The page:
You will need to sign up for the affiliate program through the brand itself. This method is a bit more complex since you’ll likely need to manage multiple affiliate accounts. However, direct programs also often boast higher commission rates.
Via an Affiliate Platform
Many services integrate affiliate programs from multiple brands. Some examples include CJ Affiliates, ShareASale, and Impact. These sites make managing affiliate programs easier for you, but there isn’t a guarantee you will find the brand you wish to promote on it.
Google can help you find out how to join a particular affiliate program. Simply type:
“keyword” + “affiliate program”
Build for Success
Once you’ve got the platform and niche in mind, it’s time to consider how you’re going to start making sales. Ultimately, this boils down to two key elements: Visitor traffic volume and conversion rate.
Visitor volume is how many visitors your platform will attract over a fixed period. The more visitors you have, the higher your sales are likely to be.
Conversion rate is the percentage of visitors that purchase through your affiliate link. It is entirely possible to have a good traffic volume and poor conversion rate if things aren’t done correctly.
Satisfying both parts of the equation is where you will be spending most of your time. To handle it, this too has a rather specific recipe:
1. Build Great Content
Content is the heart of your platform and will be a big part of what draws traffic in and helps you convert that to sales. However, it’s not simply volume that counts, but you need to build great content that search engines trust to rank well in search queries.
You should also choose the right elements in the appropriate content, for example:
Your content also has to captivate your audience and convince them that “Product X” seems to be a great purchase. Of course, honesty is a keyword to keep in mind as well. Scamming visitors is a surefire way to draw public ire.
2. Search Engine Optimization
To extend the potential of your content, you need to look towards Search Engine Optimization (SEO). It’s a very complex art more than science and encompasses almost everything you do – from content structure to site design elements.
Ultimately, your goal is to tweak things so effectively that you push the content you have to the top of search rankings for as many keywords as possible. Anything lower than the first ten results on Google, and you’ll find a tremendous negative impact on visitor volume.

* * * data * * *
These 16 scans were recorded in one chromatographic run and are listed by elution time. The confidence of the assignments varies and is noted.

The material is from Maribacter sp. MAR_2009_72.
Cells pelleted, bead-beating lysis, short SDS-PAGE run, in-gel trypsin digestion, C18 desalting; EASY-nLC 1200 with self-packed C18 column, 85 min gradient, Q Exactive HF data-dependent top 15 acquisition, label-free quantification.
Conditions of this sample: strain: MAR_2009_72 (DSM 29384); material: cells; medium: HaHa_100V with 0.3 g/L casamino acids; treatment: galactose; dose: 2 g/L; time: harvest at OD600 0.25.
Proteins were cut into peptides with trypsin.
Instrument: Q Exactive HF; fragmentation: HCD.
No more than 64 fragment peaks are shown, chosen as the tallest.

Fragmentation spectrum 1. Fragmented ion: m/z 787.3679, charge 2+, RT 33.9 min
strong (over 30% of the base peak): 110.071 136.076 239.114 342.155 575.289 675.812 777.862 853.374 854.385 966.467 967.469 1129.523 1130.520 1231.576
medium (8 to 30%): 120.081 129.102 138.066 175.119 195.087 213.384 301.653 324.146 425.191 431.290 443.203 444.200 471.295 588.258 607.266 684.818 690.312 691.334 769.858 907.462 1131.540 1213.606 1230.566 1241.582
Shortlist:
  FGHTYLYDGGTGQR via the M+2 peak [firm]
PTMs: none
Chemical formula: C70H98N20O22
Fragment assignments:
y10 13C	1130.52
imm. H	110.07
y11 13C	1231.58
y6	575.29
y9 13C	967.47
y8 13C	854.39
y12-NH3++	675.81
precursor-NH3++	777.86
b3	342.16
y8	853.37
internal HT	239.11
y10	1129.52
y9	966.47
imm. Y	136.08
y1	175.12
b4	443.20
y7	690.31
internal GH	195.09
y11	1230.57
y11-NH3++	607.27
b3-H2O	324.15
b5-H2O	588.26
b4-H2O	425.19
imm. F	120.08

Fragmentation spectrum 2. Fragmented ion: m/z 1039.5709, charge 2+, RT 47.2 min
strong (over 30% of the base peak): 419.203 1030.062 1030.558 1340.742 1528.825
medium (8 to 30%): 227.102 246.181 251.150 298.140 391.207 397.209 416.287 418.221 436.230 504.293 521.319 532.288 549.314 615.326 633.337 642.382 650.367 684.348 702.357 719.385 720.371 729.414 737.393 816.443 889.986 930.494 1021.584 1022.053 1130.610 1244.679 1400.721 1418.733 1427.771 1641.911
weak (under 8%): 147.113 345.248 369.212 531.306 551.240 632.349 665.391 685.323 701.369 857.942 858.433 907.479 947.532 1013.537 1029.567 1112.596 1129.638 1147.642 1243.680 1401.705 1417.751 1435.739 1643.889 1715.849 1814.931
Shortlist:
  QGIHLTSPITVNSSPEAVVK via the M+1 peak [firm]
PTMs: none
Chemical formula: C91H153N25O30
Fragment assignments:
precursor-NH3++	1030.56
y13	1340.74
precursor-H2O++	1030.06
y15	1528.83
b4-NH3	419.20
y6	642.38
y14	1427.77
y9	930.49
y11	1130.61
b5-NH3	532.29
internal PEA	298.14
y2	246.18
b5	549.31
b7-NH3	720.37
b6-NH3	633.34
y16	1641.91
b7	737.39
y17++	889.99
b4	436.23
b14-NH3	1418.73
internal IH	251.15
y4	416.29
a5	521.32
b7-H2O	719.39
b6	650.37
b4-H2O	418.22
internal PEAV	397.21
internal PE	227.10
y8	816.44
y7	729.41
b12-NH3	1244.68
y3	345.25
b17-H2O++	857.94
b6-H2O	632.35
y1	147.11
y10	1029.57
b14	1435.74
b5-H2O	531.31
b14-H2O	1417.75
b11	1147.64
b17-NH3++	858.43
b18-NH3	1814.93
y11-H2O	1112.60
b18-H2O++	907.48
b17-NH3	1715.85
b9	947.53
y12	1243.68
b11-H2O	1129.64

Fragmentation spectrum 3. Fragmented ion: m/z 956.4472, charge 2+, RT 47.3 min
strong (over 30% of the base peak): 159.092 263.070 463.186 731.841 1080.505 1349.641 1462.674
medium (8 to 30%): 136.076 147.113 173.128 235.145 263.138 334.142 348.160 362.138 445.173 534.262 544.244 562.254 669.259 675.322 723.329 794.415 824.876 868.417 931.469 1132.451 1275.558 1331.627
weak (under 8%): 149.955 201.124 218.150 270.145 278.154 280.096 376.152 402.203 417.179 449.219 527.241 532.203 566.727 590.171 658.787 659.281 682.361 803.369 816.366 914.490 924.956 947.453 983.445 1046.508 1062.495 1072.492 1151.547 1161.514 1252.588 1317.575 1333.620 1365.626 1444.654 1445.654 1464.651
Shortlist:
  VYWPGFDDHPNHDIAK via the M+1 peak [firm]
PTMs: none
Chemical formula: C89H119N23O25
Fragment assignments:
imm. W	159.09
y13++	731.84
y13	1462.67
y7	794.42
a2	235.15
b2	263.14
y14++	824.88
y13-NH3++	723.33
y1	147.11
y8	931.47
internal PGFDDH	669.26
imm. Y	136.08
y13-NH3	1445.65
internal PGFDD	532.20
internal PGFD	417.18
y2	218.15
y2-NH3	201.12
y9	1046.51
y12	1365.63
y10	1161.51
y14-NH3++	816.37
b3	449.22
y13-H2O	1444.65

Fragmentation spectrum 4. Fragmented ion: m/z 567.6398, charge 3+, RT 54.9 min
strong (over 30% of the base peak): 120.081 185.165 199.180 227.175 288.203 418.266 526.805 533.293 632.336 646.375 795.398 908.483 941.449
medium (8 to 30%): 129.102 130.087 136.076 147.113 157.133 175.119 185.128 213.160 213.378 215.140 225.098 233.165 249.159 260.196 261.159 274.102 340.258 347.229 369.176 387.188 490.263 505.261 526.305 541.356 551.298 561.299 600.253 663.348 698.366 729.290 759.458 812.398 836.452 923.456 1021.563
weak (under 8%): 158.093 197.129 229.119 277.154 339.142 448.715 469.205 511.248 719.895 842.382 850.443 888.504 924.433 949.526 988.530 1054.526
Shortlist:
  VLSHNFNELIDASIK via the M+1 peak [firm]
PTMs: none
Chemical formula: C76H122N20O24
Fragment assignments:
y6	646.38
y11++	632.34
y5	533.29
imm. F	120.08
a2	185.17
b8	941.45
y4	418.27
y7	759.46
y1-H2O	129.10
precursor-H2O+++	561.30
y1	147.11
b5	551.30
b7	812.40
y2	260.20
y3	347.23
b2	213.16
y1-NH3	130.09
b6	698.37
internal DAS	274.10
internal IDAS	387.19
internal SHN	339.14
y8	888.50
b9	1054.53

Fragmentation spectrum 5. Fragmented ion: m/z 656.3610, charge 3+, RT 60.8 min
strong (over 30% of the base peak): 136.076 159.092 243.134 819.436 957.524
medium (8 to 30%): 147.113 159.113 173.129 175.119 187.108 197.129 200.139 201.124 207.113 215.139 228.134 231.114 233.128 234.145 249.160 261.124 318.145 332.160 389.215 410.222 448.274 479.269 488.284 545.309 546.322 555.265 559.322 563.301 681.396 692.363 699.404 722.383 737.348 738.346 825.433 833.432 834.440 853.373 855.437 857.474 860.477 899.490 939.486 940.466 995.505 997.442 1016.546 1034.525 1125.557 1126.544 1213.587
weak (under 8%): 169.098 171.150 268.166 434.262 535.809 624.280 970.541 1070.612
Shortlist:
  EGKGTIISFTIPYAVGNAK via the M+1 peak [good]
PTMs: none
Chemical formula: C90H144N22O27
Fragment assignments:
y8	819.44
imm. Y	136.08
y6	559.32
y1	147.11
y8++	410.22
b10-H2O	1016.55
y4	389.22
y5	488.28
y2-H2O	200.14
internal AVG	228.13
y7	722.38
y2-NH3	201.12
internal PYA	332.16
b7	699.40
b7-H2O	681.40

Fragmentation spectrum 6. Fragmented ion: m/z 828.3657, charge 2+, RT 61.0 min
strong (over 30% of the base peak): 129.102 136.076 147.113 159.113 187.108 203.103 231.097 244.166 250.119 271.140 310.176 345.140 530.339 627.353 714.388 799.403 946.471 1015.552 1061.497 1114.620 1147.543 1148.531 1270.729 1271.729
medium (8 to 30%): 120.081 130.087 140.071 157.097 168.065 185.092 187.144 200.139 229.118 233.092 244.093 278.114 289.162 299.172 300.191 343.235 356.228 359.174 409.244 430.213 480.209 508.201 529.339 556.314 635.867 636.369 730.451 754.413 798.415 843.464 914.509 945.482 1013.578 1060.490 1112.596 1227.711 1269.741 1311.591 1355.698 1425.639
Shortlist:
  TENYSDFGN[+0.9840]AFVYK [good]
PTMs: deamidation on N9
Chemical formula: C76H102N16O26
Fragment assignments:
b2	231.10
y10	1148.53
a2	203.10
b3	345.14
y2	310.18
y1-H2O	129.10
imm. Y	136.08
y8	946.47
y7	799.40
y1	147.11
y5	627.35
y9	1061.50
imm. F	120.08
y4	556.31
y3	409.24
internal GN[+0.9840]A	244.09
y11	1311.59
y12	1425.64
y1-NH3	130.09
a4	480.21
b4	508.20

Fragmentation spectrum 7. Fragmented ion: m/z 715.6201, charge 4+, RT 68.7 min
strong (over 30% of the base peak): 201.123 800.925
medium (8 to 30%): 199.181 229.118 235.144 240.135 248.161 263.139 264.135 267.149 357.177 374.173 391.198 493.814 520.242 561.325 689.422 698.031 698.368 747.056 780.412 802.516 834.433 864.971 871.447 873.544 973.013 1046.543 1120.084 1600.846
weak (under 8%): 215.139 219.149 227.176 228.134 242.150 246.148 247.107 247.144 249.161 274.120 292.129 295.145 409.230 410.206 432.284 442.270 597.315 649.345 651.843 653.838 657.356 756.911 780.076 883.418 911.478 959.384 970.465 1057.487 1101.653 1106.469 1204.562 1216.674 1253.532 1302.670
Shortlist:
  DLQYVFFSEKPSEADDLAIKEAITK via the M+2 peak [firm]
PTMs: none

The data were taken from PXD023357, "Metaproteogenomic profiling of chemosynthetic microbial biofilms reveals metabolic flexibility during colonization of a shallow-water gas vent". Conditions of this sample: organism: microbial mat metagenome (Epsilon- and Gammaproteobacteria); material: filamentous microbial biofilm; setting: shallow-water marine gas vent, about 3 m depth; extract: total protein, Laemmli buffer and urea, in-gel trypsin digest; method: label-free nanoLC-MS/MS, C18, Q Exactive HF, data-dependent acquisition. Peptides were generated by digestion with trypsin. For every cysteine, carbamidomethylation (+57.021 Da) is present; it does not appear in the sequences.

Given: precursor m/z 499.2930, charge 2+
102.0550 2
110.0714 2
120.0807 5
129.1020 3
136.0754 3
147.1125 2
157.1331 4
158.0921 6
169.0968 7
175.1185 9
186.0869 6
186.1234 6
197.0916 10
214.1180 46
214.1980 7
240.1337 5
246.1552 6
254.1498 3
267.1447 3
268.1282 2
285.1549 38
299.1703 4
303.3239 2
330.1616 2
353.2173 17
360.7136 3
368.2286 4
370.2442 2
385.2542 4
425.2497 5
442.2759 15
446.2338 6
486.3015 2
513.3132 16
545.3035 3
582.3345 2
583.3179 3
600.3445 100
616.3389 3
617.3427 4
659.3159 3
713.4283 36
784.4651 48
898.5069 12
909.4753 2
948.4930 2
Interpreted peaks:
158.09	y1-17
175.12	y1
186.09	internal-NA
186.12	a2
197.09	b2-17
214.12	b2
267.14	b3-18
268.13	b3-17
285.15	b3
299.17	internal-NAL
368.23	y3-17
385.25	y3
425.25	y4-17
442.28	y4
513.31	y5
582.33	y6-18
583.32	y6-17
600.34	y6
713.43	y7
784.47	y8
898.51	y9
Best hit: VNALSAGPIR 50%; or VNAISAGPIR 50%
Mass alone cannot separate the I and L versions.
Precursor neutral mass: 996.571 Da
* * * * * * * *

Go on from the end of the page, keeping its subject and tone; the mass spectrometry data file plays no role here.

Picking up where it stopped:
3. Social Media Networking
Social Media sites affect your traffic in various ways. For example, if you run an affiliate website and have an associated Facebook account, search engines will consider the social activity as an indicator for search ranking.
A social media channel can also be used for content marketing, extending your reach beyond search engines alone.
4. Paid Traffic
In some cases, it may be worthwhile to invest funds into advertising. Until you gain more experience in affiliate marketing, treat this with extreme caution. Only invest in paid traffic for specific marketing campaigns, keeping a close eye on Return on Investment (ROI).
Paid traffic can quickly become a bottomless pit you sink funds into if you aren’t calculating your returns.
5. Email Marketing
Another possible way to increase your reach is by engaging in email marketing. As you build up traffic over time, you can collect visitor information and build targeted email marketing campaigns. Do so with care, as spam will quickly get you blacklisted.
6. Outreach Programs
Although outreach programs are mainly considered a part of SEO, I list them separately since there is the potential to draw more traffic simply by guest posting on other websites. Outreach means reaching out to other sites online and asking them to exchange posts or allow you to publish an article on their site.
This process serves to increase your reach, but more importantly, embedding your link on other sites adds to your site credibility in the eyes of search engines.
7. Glowing Neon CTAs
Regardless of the areas you focus on, always remember to have clear Call To Action (CTA) elements. Netizens can sometimes be a little blind given the sheer volume of information bombarding them at all angles.
It can be easy for them to miss a relatively obtuse affiliate link embedded somewhere within your content. Don’t be shy of having clear, bold “Click Here” signs to encourage them to follow through – a missed click is a sale that’s 100% gone.
The segments I’ve shared above are only a brief explanation of the many possibilities. If you’d like to learn more, here are some other articles you may be interested in:
As you can see, the road to success in affiliate marketing is a long and arduous one. Yet, the many success stories in this $8.2 billion market offer hope. With the proper research and determination, you too can make it in the affiliate marketing business.
Founder of WebHostingSecretRevealed.net (WHSR) - a hosting review trusted and used by 100,000's users. More than 15 years experience in web hosting, affiliate marketing, and SEO. Contributor to ProBlogger.net, Business.com, SocialMediaToday.com, and more.